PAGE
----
In the restricted assignment problem, the input consists of a set of machines and a set of jobs each with a processing time and a subset of eligible machines. The goal is to find an assignment of the jobs to the machines minimizing the makespan, that is, the maximum summed up processing time any machine receives. Herein, jobs should only be assigned to those machines on which they are eligible. It is well-known that there is no polynomial time approximation algorithm with an approximation guarantee of less than 1.5 for the restricted assignment problem unless P=NP. In this work, we show hardness results for variants of the restricted assignment problem with particular types of restrictions.

For the case of interval restrictions - where the machines can be totally ordered such that jobs are eligible on consecutive machines - we show that there is no polynomial time approximation scheme (PTAS) unless P=NP. The question of whether a PTAS for this variant exists was stated as an open problem before, and PTAS results for special cases of this variant are known.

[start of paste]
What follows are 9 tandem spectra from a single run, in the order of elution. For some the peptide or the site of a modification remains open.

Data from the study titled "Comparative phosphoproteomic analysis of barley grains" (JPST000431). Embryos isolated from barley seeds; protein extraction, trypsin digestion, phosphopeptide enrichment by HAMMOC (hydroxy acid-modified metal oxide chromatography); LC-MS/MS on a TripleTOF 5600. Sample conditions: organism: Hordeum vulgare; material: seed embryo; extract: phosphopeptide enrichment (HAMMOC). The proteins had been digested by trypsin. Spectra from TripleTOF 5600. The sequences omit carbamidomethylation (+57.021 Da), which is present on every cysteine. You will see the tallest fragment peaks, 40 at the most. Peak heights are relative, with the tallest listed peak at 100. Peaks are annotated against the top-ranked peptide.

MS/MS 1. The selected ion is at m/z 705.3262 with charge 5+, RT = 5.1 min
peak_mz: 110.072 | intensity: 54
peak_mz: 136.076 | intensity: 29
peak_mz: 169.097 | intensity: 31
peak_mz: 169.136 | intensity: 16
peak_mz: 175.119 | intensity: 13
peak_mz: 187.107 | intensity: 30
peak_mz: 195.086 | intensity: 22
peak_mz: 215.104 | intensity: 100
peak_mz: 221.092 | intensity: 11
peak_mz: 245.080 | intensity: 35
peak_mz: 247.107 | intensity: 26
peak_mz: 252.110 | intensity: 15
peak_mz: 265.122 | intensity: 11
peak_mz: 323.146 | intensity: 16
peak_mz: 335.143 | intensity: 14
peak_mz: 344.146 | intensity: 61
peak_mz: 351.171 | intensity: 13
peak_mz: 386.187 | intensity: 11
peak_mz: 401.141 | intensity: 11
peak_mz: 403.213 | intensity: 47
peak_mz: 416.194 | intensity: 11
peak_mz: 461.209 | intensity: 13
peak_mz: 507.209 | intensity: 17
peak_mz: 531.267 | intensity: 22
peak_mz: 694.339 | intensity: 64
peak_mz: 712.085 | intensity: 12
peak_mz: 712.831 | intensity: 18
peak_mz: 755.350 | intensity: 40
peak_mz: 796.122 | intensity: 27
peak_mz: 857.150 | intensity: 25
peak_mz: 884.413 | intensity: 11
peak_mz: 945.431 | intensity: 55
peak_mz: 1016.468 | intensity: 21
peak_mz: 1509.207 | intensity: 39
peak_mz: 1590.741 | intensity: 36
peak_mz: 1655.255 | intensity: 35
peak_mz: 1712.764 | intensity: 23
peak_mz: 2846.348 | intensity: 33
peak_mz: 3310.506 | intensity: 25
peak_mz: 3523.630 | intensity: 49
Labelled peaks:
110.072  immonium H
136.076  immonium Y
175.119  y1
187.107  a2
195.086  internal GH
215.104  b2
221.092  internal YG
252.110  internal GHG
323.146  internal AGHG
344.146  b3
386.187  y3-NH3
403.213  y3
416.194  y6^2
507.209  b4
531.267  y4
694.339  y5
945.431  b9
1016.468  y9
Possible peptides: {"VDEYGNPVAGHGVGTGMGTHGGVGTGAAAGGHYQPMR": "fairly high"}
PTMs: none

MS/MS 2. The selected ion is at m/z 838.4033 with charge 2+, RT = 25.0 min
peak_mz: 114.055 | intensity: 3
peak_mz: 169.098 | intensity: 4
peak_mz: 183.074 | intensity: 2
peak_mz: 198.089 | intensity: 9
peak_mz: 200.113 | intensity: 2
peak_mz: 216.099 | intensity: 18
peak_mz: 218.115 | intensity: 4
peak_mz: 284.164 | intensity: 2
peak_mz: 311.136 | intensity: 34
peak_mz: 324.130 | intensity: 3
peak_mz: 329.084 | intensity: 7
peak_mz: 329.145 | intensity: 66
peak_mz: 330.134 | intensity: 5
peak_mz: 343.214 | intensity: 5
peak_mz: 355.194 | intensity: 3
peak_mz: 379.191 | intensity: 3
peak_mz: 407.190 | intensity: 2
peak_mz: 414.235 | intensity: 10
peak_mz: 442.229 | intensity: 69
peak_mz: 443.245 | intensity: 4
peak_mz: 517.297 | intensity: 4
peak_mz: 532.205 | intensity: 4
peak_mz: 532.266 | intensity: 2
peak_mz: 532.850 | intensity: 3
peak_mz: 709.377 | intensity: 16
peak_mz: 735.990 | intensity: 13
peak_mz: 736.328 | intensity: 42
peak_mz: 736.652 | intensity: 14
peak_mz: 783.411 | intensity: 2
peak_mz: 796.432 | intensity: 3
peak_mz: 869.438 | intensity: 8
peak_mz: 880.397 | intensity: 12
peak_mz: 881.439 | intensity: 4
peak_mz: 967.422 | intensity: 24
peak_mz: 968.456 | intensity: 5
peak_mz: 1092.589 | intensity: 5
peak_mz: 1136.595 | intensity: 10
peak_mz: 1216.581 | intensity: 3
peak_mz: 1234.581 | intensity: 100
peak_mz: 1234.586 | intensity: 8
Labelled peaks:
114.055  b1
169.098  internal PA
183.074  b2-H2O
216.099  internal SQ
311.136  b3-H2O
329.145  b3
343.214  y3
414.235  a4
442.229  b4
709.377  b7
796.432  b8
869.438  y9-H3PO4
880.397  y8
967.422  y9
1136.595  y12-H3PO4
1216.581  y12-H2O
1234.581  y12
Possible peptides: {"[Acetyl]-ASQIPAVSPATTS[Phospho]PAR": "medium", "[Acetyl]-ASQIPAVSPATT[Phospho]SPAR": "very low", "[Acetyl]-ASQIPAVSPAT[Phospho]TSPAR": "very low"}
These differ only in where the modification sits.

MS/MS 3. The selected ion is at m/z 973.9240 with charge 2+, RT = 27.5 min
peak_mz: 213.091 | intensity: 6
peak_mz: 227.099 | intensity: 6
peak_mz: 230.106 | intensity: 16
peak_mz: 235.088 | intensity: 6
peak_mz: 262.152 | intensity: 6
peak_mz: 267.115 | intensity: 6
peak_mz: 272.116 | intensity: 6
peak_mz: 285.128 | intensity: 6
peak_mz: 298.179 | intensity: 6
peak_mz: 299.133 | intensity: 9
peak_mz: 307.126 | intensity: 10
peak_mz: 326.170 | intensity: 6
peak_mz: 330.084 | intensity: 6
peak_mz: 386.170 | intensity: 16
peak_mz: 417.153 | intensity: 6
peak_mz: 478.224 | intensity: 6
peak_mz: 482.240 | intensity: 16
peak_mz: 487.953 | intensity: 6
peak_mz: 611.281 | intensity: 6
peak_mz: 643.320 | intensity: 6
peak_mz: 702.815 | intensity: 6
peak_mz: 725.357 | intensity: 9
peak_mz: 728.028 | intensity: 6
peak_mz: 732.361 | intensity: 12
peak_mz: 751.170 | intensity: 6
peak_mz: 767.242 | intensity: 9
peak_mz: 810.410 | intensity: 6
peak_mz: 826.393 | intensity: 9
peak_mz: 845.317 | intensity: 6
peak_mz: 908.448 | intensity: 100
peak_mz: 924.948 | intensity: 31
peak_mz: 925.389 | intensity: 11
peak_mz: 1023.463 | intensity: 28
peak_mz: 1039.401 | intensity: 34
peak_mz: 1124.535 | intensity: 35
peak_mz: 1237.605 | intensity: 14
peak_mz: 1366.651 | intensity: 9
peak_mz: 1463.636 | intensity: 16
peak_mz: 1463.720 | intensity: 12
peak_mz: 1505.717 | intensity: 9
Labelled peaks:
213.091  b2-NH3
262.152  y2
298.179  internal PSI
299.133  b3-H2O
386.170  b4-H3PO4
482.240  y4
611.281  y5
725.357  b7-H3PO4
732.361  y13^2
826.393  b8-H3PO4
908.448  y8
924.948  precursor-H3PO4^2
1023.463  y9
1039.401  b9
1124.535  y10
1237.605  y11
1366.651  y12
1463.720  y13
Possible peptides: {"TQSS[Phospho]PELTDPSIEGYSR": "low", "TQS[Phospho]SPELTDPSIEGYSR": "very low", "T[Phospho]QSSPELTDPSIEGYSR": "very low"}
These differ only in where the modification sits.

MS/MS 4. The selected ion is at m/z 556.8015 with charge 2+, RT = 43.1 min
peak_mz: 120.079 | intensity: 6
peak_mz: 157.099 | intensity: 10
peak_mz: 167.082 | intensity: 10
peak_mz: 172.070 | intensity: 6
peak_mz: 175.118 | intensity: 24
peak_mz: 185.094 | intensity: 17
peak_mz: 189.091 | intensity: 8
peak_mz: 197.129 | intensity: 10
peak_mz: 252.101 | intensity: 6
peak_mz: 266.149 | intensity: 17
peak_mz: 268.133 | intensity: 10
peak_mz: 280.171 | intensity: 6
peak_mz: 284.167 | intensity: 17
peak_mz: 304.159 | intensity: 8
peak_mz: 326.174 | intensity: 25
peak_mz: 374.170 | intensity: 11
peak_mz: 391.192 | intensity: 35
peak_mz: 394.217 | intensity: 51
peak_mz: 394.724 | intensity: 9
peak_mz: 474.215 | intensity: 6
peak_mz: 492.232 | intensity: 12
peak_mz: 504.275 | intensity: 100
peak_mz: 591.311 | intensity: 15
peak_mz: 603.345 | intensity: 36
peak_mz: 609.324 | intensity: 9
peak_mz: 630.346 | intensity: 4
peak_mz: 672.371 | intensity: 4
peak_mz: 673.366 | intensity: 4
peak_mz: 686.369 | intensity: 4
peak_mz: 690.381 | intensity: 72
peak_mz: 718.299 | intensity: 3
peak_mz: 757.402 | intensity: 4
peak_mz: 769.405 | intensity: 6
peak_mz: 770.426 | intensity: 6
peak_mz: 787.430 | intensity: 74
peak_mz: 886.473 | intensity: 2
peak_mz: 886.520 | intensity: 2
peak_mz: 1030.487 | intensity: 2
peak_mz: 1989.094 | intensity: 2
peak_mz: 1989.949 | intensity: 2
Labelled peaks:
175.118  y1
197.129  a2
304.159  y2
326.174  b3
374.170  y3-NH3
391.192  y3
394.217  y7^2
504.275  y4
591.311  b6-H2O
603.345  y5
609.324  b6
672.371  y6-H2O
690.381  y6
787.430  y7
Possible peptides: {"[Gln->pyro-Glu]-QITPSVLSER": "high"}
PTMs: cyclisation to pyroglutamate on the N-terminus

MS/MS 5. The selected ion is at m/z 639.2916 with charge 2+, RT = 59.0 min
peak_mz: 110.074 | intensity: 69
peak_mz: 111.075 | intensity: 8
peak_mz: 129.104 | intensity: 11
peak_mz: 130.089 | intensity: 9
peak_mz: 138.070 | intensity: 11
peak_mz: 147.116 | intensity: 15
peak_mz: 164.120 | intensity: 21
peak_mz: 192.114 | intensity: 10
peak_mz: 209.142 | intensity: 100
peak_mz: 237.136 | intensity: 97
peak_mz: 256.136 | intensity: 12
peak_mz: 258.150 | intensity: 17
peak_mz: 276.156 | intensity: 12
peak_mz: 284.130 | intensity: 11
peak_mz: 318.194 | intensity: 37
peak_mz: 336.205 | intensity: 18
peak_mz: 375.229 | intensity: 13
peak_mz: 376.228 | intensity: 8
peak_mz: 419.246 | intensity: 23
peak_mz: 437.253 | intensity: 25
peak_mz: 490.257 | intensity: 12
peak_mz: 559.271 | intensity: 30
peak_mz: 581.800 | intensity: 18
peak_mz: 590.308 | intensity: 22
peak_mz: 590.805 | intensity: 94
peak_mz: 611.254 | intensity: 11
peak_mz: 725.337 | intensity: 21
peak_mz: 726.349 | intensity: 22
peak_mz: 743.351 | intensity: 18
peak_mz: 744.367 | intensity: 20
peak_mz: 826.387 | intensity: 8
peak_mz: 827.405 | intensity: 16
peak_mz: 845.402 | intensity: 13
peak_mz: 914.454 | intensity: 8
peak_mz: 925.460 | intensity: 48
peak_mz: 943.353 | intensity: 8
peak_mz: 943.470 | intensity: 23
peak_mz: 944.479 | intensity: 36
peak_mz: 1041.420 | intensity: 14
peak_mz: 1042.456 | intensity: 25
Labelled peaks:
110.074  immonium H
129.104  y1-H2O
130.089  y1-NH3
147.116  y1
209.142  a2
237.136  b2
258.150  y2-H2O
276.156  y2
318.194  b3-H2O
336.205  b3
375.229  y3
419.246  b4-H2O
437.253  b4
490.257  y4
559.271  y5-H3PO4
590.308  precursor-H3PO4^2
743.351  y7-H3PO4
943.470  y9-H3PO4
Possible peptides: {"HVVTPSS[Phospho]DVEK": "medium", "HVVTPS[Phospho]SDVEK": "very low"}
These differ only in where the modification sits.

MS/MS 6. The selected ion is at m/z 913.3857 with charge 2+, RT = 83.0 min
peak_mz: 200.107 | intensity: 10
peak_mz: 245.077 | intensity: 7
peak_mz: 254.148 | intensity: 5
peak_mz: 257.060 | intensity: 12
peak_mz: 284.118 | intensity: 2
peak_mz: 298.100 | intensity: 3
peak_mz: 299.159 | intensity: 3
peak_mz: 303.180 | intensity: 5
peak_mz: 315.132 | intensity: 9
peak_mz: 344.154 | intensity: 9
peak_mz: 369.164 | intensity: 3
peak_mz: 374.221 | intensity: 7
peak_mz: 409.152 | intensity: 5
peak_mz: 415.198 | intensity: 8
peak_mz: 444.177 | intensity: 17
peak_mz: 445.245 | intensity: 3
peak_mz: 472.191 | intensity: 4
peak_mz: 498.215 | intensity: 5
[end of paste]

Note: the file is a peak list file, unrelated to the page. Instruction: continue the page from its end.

Furthermore, we consider a variant with resource restriction where the sets of eligible machines are of the following form: There is a fixed number of (renewable) resources, each machine has a capacity, and each job a demand for each resource. A job is eligible on a machine if its demand is at most as big as the capacity of the machine for each resource. For one resource, this problem has been intensively studied under several different names and is known to admit a PTAS, and for two resources the variant with interval restrictions is contained as a special case. Moreover, the version with multiple resources is closely related to makespan minimization on parallel machines with a low rank processing time matrix. We show that there is no polynomial time approximation algorithm with a rate smaller than 48/47 ≈ 1.02 or 1.5 for scheduling with resource restrictions with 2 or 4 resources, respectively, unless P=NP. All our results can be extended to the so called Santa Claus variants of the problems where the goal is to maximize the minimal processing time any machine receives.